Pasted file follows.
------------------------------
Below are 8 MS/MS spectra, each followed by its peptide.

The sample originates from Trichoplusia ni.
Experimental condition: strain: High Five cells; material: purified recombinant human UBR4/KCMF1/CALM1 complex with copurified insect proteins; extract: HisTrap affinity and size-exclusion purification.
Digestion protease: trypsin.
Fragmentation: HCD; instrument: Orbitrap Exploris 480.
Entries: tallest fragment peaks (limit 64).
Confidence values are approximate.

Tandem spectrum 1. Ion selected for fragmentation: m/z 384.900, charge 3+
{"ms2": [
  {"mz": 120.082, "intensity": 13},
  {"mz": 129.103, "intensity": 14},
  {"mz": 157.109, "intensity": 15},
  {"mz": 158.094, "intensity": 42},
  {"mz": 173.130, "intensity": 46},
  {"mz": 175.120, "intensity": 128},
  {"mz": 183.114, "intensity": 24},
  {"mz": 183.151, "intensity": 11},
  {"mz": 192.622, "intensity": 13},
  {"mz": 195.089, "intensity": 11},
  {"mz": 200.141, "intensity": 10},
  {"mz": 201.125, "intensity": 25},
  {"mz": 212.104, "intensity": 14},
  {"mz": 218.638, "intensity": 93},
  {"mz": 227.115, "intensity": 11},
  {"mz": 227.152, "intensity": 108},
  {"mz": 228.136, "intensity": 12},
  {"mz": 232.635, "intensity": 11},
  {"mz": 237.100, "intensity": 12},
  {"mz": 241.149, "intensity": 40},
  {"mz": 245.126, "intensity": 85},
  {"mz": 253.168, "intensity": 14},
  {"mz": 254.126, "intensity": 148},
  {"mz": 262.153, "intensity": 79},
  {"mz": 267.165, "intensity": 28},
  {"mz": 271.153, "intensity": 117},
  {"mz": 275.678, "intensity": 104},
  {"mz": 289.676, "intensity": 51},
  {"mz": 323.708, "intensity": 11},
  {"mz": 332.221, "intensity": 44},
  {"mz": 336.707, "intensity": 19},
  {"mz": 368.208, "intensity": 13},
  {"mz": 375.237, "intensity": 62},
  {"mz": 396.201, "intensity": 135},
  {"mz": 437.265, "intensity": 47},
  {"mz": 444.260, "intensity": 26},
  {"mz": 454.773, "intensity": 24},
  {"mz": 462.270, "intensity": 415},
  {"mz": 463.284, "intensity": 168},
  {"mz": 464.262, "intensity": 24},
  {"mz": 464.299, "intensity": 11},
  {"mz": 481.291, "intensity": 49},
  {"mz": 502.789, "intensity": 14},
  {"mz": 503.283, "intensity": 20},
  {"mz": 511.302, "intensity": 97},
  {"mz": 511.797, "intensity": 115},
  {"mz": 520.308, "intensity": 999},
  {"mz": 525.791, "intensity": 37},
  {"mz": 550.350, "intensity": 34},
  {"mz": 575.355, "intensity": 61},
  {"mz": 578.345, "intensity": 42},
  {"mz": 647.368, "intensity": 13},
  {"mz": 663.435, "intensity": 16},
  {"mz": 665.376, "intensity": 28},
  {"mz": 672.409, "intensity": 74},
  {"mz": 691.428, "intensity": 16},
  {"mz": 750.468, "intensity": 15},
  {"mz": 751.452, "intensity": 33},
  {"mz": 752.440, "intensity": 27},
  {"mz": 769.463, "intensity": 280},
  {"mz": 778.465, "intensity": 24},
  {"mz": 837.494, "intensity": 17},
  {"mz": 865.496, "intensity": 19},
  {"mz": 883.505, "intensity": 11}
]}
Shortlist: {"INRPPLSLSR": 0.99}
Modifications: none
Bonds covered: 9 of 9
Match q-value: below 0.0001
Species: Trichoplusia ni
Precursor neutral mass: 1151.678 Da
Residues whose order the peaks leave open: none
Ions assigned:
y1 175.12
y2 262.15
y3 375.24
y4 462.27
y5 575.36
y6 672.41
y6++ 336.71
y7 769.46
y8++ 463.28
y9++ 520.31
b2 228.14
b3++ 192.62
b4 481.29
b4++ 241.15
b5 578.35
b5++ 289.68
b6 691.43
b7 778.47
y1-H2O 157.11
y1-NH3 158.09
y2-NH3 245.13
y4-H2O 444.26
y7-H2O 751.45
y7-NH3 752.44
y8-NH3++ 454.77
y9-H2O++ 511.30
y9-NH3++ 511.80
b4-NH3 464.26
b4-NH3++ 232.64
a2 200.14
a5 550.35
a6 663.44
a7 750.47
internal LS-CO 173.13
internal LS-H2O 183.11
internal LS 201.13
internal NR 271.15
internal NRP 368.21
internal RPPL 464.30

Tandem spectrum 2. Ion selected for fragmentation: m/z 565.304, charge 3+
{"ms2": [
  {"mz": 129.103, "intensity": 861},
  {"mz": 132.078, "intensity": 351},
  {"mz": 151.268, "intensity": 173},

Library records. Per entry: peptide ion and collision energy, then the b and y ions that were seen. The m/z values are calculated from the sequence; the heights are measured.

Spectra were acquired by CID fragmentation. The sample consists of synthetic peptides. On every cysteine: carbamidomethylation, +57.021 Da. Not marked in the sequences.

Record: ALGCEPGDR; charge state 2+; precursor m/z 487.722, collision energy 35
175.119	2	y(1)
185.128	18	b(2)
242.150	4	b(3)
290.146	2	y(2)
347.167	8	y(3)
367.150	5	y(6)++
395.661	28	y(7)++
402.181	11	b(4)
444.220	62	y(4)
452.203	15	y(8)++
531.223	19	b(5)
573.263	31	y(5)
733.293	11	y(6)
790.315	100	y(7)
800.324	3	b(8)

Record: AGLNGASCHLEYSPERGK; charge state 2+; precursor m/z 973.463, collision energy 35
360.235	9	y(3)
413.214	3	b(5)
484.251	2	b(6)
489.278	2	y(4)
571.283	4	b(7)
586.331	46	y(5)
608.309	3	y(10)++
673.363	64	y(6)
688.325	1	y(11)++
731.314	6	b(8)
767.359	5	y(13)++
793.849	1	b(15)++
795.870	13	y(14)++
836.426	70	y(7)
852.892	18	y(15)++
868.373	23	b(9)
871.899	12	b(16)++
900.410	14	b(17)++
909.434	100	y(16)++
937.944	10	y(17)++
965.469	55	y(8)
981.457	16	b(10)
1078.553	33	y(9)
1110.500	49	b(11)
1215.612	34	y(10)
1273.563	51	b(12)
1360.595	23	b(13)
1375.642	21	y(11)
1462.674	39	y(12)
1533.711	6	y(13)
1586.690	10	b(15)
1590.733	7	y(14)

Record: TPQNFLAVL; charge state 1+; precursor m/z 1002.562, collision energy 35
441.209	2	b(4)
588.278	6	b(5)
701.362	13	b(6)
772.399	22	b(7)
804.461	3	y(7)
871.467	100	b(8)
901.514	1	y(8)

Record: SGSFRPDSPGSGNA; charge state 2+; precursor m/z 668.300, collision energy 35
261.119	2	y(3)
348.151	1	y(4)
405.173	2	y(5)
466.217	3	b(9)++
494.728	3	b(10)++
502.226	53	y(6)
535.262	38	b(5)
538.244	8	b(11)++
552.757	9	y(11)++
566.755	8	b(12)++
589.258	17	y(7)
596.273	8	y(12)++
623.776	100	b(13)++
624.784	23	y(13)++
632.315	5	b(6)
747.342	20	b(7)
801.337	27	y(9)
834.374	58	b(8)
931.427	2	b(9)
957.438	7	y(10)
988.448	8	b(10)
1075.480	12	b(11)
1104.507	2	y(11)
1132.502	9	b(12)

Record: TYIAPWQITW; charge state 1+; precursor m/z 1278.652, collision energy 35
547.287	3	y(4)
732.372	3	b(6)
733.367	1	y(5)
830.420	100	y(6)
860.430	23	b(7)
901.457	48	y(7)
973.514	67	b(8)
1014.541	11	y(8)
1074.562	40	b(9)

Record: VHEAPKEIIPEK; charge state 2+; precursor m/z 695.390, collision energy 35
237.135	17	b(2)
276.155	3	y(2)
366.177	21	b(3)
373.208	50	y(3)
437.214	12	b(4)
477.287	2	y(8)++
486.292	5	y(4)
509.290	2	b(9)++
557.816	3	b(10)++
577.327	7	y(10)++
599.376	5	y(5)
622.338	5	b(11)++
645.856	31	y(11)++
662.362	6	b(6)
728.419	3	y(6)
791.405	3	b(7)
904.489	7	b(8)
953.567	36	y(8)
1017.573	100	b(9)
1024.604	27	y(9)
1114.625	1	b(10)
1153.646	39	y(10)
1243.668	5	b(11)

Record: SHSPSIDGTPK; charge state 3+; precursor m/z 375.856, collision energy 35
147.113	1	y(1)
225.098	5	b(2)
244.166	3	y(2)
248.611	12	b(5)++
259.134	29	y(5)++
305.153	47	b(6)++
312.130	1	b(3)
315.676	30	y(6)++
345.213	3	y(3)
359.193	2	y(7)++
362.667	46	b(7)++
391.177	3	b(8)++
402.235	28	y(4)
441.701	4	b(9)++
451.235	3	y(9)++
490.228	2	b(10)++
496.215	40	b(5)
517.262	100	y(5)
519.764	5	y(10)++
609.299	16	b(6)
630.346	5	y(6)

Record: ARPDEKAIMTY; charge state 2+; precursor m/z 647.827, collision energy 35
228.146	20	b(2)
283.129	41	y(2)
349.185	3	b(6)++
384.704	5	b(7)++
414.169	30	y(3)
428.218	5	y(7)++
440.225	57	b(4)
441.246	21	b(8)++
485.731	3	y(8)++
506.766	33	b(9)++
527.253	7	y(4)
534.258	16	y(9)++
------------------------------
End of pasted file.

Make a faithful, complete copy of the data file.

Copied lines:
Below are 8 MS/MS spectra, each followed by its peptide.

The sample originates from Trichoplusia ni.
Experimental condition: strain: High Five cells; material: purified recombinant human UBR4/KCMF1/CALM1 complex with copurified insect proteins; extract: HisTrap affinity and size-exclusion purification.
Digestion protease: trypsin.
Fragmentation: HCD; instrument: Orbitrap Exploris 480.
Entries: tallest fragment peaks (limit 64).
Confidence values are approximate.

Tandem spectrum 1. Ion selected for fragmentation: m/z 384.900, charge 3+
{"ms2": [
  {"mz": 120.082, "intensity": 13},
  {"mz": 129.103, "intensity": 14},
  {"mz": 157.109, "intensity": 15},
  {"mz": 158.094, "intensity": 42},
  {"mz": 173.130, "intensity": 46},
  {"mz": 175.120, "intensity": 128},
  {"mz": 183.114, "intensity": 24},
  {"mz": 183.151, "intensity": 11},
  {"mz": 192.622, "intensity": 13},
  {"mz": 195.089, "intensity": 11},
  {"mz": 200.141, "intensity": 10},
  {"mz": 201.125, "intensity": 25},
  {"mz": 212.104, "intensity": 14},
  {"mz": 218.638, "intensity": 93},
  {"mz": 227.115, "intensity": 11},
  {"mz": 227.152, "intensity": 108},
  {"mz": 228.136, "intensity": 12},
  {"mz": 232.635, "intensity": 11},
  {"mz": 237.100, "intensity": 12},
  {"mz": 241.149, "intensity": 40},
  {"mz": 245.126, "intensity": 85},
  {"mz": 253.168, "intensity": 14},
  {"mz": 254.126, "intensity": 148},
  {"mz": 262.153, "intensity": 79},
  {"mz": 267.165, "intensity": 28},
  {"mz": 271.153, "intensity": 117},
  {"mz": 275.678, "intensity": 104},
  {"mz": 289.676, "intensity": 51},
  {"mz": 323.708, "intensity": 11},
  {"mz": 332.221, "intensity": 44},
  {"mz": 336.707, "intensity": 19},
  {"mz": 368.208, "intensity": 13},
  {"mz": 375.237, "intensity": 62},
  {"mz": 396.201, "intensity": 135},
  {"mz": 437.265, "intensity": 47},
  {"mz": 444.260, "intensity": 26},
  {"mz": 454.773, "intensity": 24},
  {"mz": 462.270, "intensity": 415},
  {"mz": 463.284, "intensity": 168},
  {"mz": 464.262, "intensity": 24},
  {"mz": 464.299, "intensity": 11},
  {"mz": 481.291, "intensity": 49},
  {"mz": 502.789, "intensity": 14},
  {"mz": 503.283, "intensity": 20},
  {"mz": 511.302, "intensity": 97},
  {"mz": 511.797, "intensity": 115},
  {"mz": 520.308, "intensity": 999},
  {"mz": 525.791, "intensity": 37},
  {"mz": 550.350, "intensity": 34},
  {"mz": 575.355, "intensity": 61},
  {"mz": 578.345, "intensity": 42},
  {"mz": 647.368, "intensity": 13},
  {"mz": 663.435, "intensity": 16},
  {"mz": 665.376, "intensity": 28},
  {"mz": 672.409, "intensity": 74},
  {"mz": 691.428, "intensity": 16},
  {"mz": 750.468, "intensity": 15},
  {"mz": 751.452, "intensity": 33},
  {"mz": 752.440, "intensity": 27},
  {"mz": 769.463, "intensity": 280},
  {"mz": 778.465, "intensity": 24},
  {"mz": 837.494, "intensity": 17},
  {"mz": 865.496, "intensity": 19},
  {"mz": 883.505, "intensity": 11}
]}
Shortlist: {"INRPPLSLSR": 0.99}
Modifications: none
Bonds covered: 9 of 9
Match q-value: below 0.0001
Species: Trichoplusia ni
Precursor neutral mass: 1151.678 Da
Residues whose order the peaks leave open: none
Ions assigned:
y1 175.12
y2 262.15
y3 375.24
y4 462.27
y5 575.36
y6 672.41
y6++ 336.71
y7 769.46
y8++ 463.28
y9++ 520.31
b2 228.14
b3++ 192.62
b4 481.29
b4++ 241.15
b5 578.35
b5++ 289.68
b6 691.43
b7 778.47
y1-H2O 157.11
y1-NH3 158.09
y2-NH3 245.13
y4-H2O 444.26
y7-H2O 751.45
y7-NH3 752.44
y8-NH3++ 454.77
y9-H2O++ 511.30
y9-NH3++ 511.80
b4-NH3 464.26
b4-NH3++ 232.64
a2 200.14
a5 550.35
a6 663.44
a7 750.47
internal LS-CO 173.13
internal LS-H2O 183.11
internal LS 201.13
internal NR 271.15
internal NRP 368.21
internal RPPL 464.30

Tandem spectrum 2. Ion selected for fragmentation: m/z 565.304, charge 3+
{"ms2": [
  {"mz": 129.103, "intensity": 861},
  {"mz": 132.078, "intensity": 351},
  {"mz": 151.268, "intensity": 173},

Library records. Per entry: peptide ion and collision energy, then the b and y ions that were seen. The m/z values are calculated from the sequence; the heights are measured.

Spectra were acquired by CID fragmentation. The sample consists of synthetic peptides. On every cysteine: carbamidomethylation, +57.021 Da. Not marked in the sequences.

Record: ALGCEPGDR; charge state 2+; precursor m/z 487.722, collision energy 35
175.119	2	y(1)
185.128	18	b(2)
242.150	4	b(3)
290.146	2	y(2)
347.167	8	y(3)
367.150	5	y(6)++
395.661	28	y(7)++
402.181	11	b(4)
444.220	62	y(4)
452.203	15	y(8)++
531.223	19	b(5)
573.263	31	y(5)
733.293	11	y(6)
790.315	100	y(7)
800.324	3	b(8)

Record: AGLNGASCHLEYSPERGK; charge state 2+; precursor m/z 973.463, collision energy 35
360.235	9	y(3)
413.214	3	b(5)
484.251	2	b(6)
489.278	2	y(4)
571.283	4	b(7)
586.331	46	y(5)
608.309	3	y(10)++
673.363	64	y(6)
688.325	1	y(11)++
731.314	6	b(8)
767.359	5	y(13)++
793.849	1	b(15)++
795.870	13	y(14)++
836.426	70	y(7)
852.892	18	y(15)++
868.373	23	b(9)
871.899	12	b(16)++
900.410	14	b(17)++
909.434	100	y(16)++
937.944	10	y(17)++
965.469	55	y(8)
981.457	16	b(10)
1078.553	33	y(9)
1110.500	49	b(11)
1215.612	34	y(10)
1273.563	51	b(12)
1360.595	23	b(13)
1375.642	21	y(11)
1462.674	39	y(12)
1533.711	6	y(13)
1586.690	10	b(15)
1590.733	7	y(14)

Record: TPQNFLAVL; charge state 1+; precursor m/z 1002.562, collision energy 35
441.209	2	b(4)
588.278	6	b(5)
701.362	13	b(6)
772.399	22	b(7)
804.461	3	y(7)
871.467	100	b(8)
901.514	1	y(8)

Record: SGSFRPDSPGSGNA; charge state 2+; precursor m/z 668.300, collision energy 35
261.119	2	y(3)
348.151	1	y(4)
405.173	2	y(5)
466.217	3	b(9)++
494.728	3	b(10)++
502.226	53	y(6)
535.262	38	b(5)
538.244	8	b(11)++
552.757	9	y(11)++
566.755	8	b(12)++
589.258	17	y(7)
596.273	8	y(12)++
623.776	100	b(13)++
624.784	23	y(13)++
632.315	5	b(6)
747.342	20	b(7)
801.337	27	y(9)
834.374	58	b(8)
931.427	2	b(9)
957.438	7	y(10)
988.448	8	b(10)
1075.480	12	b(11)
1104.507	2	y(11)
1132.502	9	b(12)

Record: TYIAPWQITW; charge state 1+; precursor m/z 1278.652, collision energy 35
547.287	3	y(4)
732.372	3	b(6)
733.367	1	y(5)
830.420	100	y(6)
860.430	23	b(7)
901.457	48	y(7)
973.514	67	b(8)
1014.541	11	y(8)
1074.562	40	b(9)

Record: VHEAPKEIIPEK; charge state 2+; precursor m/z 695.390, collision energy 35
237.135	17	b(2)
276.155	3	y(2)
366.177	21	b(3)
373.208	50	y(3)
437.214	12	b(4)
477.287	2	y(8)++
486.292	5	y(4)
509.290	2	b(9)++
557.816	3	b(10)++
577.327	7	y(10)++
599.376	5	y(5)
622.338	5	b(11)++
645.856	31	y(11)++
662.362	6	b(6)
728.419	3	y(6)
791.405	3	b(7)
904.489	7	b(8)
953.567	36	y(8)
1017.573	100	b(9)
1024.604	27	y(9)
1114.625	1	b(10)
1153.646	39	y(10)
1243.668	5	b(11)

Record: SHSPSIDGTPK; charge state 3+; precursor m/z 375.856, collision energy 35
147.113	1	y(1)
225.098	5	b(2)
244.166	3	y(2)
248.611	12	b(5)++
259.134	29	y(5)++
305.153	47	b(6)++
312.130	1	b(3)
315.676	30	y(6)++
345.213	3	y(3)
359.193	2	y(7)++
362.667	46	b(7)++
391.177	3	b(8)++
402.235	28	y(4)
441.701	4	b(9)++
451.235	3	y(9)++
490.228	2	b(10)++
496.215	40	b(5)
517.262	100	y(5)
519.764	5	y(10)++
609.299	16	b(6)
630.346	5	y(6)

Record: ARPDEKAIMTY; charge state 2+; precursor m/z 647.827, collision energy 35
228.146	20	b(2)
283.129	41	y(2)
349.185	3	b(6)++
384.704	5	b(7)++
414.169	30	y(3)
428.218	5	y(7)++
440.225	57	b(4)
441.246	21	b(8)++
485.731	3	y(8)++
506.766	33	b(9)++
527.253	7	y(4)
534.258	16	y(9)++